Market Snapshot May 23, 2009, 12:01 a.m. EST Wavering rally faces GM failure, slew of housing data By Laura Mandaro
SAN FRANCISCO (MarketWatch) — A nearly three-month rally in stocks will square off against a possible General Motors Corp. bankruptcy and a round of new housing data during the holiday-shortened trading week.
How this tussle turns out will help shape the ongoing debate about whether the stock market’s 33% gains since its March low represent a sustainable rally or just a bounce in a bear market.
Though they ended last week higher, the benchmark indexes fell back for four of the five sessions, weighed down by a growing sense that investors had overbid for shares given what’s likely to be a slow, jagged economic recovery.
“The market’s had a big run-up, now it’s running out of steam,” said William Rutherford, president of Rutherford Investment Management in Portland, Ore., and the state’s former treasurer.
He noted that even though the stock market has continued to rise, it’s done so on lighter volume. “That shows it’s getting a bit tired.”
U.S. markets are closed Monday for Memorial Day.
Investors may return from the beach to witness the bankruptcy of General Motors (GM
Such a failure is largely baked into the broader market, say analysts. “It won’t be a surprise, it may even big a relief once it actually happens,” said Robert MacIntosh, chief economist and a portfolio manager at Eaton Vance.
But such a large collapse — involving tens of thousands of workers, closed dealerships and a hit to U.S. manufacturing output — has the power to shock even expectant markets.
On Friday, benchmark indexes skidded to a slightly lower close, dragged down by a 26% drop in GM shares. The company, running on billions of dollars in U.S. government aid, has until June 1 convince the Obama administration it can raise cash by converting some of its debt to an equity stake in the company, in addition to cutting labor costs, folding dealerships and selling brands. See full
But the company’s hand could get forced earlier. Its offer for bondholders to exchange their debt for equity, which many bondholders have condemned as inadequate, expires Tuesday night. If GM can’t extend the offer and doesn’t get the votes it needs, bankruptcy is probably a done deal.
A bankruptcy will add to the nation’s unemployment lines, which have shown early signs of recovery as first-time jobless claims dip from highs this year. Barclays estimates a GM bankruptcy would cause unemployment claims to spike higher in June as roughly 35,000 to 40,000 hourly GM workers file for government help.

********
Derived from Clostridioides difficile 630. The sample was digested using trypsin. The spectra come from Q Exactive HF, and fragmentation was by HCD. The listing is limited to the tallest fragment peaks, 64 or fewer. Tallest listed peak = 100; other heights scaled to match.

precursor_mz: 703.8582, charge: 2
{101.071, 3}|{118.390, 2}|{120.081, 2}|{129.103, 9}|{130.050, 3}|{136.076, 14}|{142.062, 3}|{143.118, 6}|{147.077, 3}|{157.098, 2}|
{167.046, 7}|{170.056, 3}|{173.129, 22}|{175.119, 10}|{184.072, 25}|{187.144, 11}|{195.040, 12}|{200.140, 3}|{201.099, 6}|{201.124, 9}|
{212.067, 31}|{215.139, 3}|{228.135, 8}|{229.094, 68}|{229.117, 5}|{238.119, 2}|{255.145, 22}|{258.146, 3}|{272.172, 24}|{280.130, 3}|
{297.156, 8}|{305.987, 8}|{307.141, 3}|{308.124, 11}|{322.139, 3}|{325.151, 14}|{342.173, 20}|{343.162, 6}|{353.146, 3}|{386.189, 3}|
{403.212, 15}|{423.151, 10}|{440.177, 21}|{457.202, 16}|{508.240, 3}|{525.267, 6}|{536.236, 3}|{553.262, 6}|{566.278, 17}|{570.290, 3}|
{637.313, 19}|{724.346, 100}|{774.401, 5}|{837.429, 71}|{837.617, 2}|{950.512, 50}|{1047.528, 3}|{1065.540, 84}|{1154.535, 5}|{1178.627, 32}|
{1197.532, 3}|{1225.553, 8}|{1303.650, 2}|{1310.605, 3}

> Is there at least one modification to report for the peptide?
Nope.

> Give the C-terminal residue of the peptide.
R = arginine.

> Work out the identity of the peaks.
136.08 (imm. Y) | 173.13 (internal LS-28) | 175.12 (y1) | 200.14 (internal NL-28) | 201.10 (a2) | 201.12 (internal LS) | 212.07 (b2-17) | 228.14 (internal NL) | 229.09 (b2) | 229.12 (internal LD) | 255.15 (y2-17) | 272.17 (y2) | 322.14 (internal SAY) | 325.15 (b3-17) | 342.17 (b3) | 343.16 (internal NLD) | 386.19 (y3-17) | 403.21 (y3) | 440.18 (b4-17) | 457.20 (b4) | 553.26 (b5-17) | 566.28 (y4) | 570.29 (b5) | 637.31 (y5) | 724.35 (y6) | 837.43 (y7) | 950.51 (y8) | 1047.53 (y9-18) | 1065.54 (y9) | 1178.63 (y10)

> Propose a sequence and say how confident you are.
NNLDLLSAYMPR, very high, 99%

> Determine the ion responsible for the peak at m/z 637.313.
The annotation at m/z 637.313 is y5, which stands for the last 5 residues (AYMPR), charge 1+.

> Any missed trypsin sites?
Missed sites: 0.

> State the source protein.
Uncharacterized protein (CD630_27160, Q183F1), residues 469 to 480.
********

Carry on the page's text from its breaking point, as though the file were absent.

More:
“The disruptions in the auto sector will create volatility in the weekly and monthly economic data,” economists Ethan Harris and Dean Maki of Barclays Capital, in a report. That choppiness will make it difficult to call turning point, they noted.
A GM failure will also trigger a change to the main stocks benchmarks. A filing would prompt the publisher of the Dow Jones Industrial Average (INDU
Whither housing? Housing data on Tuesday, Wednesday and Thursday will give investors more information on how long it will take for housing to recover. That’s a key step in getting the U.S. out of recession and supporting a lengthier stocks rally. Last week, disappointing data on new home construction added to the sour mood on Wall Street.
Investors are “questioning some of the green shoot activity that we’ve been seeing over the last three or four weeks or so,” said Paul Nolte, director of investments at Hinsdale Associates. Next week, economists are expecting reports that show existing home sales likely dropped in April, economists say, while new home sales came in flat.
Investors will also get a dash of corporate news, with Costco Wholesale Corp. (COST
Washington will likely be quiet as Congress takes a recess. President Barack Obama will head to Las Vegas Wednesday for an event about the economy.
Oil markets, which have driven up oil futures to around $60 a barrel, will get fresh round of supply data. Members of the Organization of Petroleum Exporting Countries meet Thursday. They’re not expected to announce any further production cuts. Some members have even been ramping up output to take advantage of higher prices. See full story.
On Wednesday, the Energy Information Administration will give its long-run projections for international supply and demand.